“Engels, by contrast, considered women’s status a social phenomenon that needed explanation. He just failed to explain it. Expanding on Marx’s few suggestive comments, Engels tried to explain women’s subordination within a theory of the historical development of the family in the context of class relations. Beneath Engels veneer of dialectical dynamism lies a static, positivistic materialism that reifies woman socially to such an extent that her status might as well have been considered natrually determined. Marx and Engels each take for granted crucial features of relations between the sexes: Marx becasue women is nature and nature is given, and Engels because woman is the family and he is largely uncritical of woman’s work and sexual role within it.” (p 13)
MacKinnon then goes on to explain.
“Marx’s theories of the division of labor and the social relations of production under capitalism were at the core of his theory of social life.” (p 14)
It is legitimate to argue, I think, that Marx and Engels work embodied most completely in “Capital” never laid claim to omniscience. They, in fact, disaggregated the English factory from the larger global context as a kind of laboratory experiment. They also disaggregated the production of value at the point of production from the world system, on one hand, and the family on the other. This kind of analytical disembodiment is useful for the study of many phenomena. But their commentary on women and the family does not support the notion that they were agnostic on these issues, and Engels’ later work – OFPPS – made an explicit attempt to pull gender inside the framework developed in “Capital.” So we cannot get away with saying that these two great thinkers cannot be held accountable for what they did NOT do. There errors on gender, on the other hand, do not automatically imply that their critique of political economy is wrong… only that it is incomplete.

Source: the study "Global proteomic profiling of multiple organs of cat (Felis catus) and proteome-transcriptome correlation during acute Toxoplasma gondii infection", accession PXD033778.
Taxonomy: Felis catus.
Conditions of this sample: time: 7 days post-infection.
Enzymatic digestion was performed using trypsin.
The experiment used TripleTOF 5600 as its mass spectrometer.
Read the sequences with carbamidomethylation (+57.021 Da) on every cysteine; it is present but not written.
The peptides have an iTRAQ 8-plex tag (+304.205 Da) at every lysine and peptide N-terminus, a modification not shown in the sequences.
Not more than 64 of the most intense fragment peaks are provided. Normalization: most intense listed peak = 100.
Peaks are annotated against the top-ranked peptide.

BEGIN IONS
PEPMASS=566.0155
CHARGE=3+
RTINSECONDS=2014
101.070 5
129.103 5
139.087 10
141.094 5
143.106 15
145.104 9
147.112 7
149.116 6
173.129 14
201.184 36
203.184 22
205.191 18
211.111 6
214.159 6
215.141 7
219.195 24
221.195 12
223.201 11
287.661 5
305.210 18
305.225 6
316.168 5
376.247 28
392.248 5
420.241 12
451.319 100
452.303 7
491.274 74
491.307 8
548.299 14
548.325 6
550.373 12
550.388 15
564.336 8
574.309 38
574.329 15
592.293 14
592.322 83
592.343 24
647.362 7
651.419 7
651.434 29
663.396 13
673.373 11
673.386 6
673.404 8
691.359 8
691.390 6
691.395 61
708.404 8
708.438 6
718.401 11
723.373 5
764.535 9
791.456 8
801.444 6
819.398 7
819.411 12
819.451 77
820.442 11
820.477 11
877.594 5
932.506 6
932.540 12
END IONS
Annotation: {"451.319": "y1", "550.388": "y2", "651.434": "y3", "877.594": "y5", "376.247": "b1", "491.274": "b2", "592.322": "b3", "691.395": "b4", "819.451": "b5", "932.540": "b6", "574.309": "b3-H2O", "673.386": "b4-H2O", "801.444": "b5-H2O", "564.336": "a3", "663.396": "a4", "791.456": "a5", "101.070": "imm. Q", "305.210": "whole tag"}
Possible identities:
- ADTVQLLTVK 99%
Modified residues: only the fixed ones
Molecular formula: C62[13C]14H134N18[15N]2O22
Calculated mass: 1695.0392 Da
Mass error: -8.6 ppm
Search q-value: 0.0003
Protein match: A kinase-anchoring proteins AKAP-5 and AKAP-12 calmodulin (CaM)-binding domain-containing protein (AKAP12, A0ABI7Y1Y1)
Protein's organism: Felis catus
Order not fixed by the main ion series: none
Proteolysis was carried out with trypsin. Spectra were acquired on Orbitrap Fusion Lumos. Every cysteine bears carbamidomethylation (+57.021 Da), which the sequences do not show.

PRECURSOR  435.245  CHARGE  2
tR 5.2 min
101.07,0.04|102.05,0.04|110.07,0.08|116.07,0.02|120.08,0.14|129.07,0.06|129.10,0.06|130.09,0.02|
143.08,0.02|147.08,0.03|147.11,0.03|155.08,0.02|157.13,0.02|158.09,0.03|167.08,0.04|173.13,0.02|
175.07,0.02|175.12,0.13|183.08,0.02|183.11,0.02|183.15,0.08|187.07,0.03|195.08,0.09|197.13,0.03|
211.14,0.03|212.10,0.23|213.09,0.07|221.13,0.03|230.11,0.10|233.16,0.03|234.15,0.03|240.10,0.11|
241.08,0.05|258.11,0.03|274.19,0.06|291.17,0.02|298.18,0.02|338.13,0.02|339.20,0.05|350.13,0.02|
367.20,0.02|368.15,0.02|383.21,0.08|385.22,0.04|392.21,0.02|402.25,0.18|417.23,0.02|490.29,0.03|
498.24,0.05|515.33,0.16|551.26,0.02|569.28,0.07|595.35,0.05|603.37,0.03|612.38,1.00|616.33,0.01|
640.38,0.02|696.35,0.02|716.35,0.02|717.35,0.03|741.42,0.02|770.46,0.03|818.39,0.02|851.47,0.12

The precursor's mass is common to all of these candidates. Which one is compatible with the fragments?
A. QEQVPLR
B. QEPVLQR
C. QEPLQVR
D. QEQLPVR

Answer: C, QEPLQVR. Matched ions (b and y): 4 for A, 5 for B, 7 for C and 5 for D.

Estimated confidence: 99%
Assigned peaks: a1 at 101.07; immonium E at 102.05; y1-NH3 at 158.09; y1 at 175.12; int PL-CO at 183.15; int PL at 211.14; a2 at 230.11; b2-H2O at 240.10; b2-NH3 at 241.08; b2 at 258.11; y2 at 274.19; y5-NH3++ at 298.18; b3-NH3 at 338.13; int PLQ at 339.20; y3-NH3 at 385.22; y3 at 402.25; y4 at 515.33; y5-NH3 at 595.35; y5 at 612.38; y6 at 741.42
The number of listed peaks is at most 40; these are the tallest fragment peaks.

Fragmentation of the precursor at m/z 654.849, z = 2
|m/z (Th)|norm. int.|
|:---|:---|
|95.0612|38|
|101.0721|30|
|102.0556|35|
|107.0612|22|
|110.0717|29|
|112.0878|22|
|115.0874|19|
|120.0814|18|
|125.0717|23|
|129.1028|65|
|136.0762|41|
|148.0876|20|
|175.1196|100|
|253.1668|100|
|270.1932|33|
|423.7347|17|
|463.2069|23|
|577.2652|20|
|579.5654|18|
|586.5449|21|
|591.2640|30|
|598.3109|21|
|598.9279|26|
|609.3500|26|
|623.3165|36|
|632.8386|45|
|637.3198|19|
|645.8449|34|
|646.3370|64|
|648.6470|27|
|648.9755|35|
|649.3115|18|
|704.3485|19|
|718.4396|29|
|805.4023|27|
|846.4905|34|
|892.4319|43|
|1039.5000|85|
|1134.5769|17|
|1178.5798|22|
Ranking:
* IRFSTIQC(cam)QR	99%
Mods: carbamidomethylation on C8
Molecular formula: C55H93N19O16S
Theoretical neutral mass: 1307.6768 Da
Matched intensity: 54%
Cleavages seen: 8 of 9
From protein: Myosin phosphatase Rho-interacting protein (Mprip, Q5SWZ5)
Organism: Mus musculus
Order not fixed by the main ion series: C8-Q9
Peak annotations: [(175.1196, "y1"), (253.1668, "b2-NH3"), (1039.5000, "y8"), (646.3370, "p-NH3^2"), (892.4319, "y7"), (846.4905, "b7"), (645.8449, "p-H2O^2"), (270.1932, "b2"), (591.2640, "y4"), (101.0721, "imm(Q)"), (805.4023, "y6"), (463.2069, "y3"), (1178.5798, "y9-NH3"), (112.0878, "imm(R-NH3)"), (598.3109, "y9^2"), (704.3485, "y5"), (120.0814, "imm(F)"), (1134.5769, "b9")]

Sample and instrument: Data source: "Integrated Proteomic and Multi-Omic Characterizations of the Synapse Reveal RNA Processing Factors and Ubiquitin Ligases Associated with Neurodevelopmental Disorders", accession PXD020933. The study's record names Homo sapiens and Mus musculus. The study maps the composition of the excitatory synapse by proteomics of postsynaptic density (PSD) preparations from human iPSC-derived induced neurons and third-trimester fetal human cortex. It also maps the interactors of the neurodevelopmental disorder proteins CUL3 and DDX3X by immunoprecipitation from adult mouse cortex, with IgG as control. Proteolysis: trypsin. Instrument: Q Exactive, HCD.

“In this context, Marx offered the analysis that differences ‘inthe sexual act’ were the original division of labor. ‘With [the increase of needs, productivity, population] there develops the division of labor, which was originally nothing but the division of laobr in the sexual act, then that division of labor that developes spontaneously or *naturally* by firtue of natural predisposition (e.g. physical strength), needs, accidents, etc. etc.’ [from The German Ideology]”
I will now break McKinnon’s follow-oncommentary down to individual sentences for emphasis of each point.
“The reproductive difference of function between women and men apparently constitutes a division of labor.”
An interesting idea, no?
“It is unclear whether this original ‘division’ then extends to become other divisions, or whether this original ‘division’ is a primary or cardinal example that other division then replicate or parallel or pattern themselves after.
“Marx accounts for neither the viewthat the gender difference of function in reproduciton is more ‘original’ than other differences of function that do not fall along gender lines; nor the view that reproduction is a species of labor; nor the appropriateness or necessity of the extension or duplication of this division throughout society.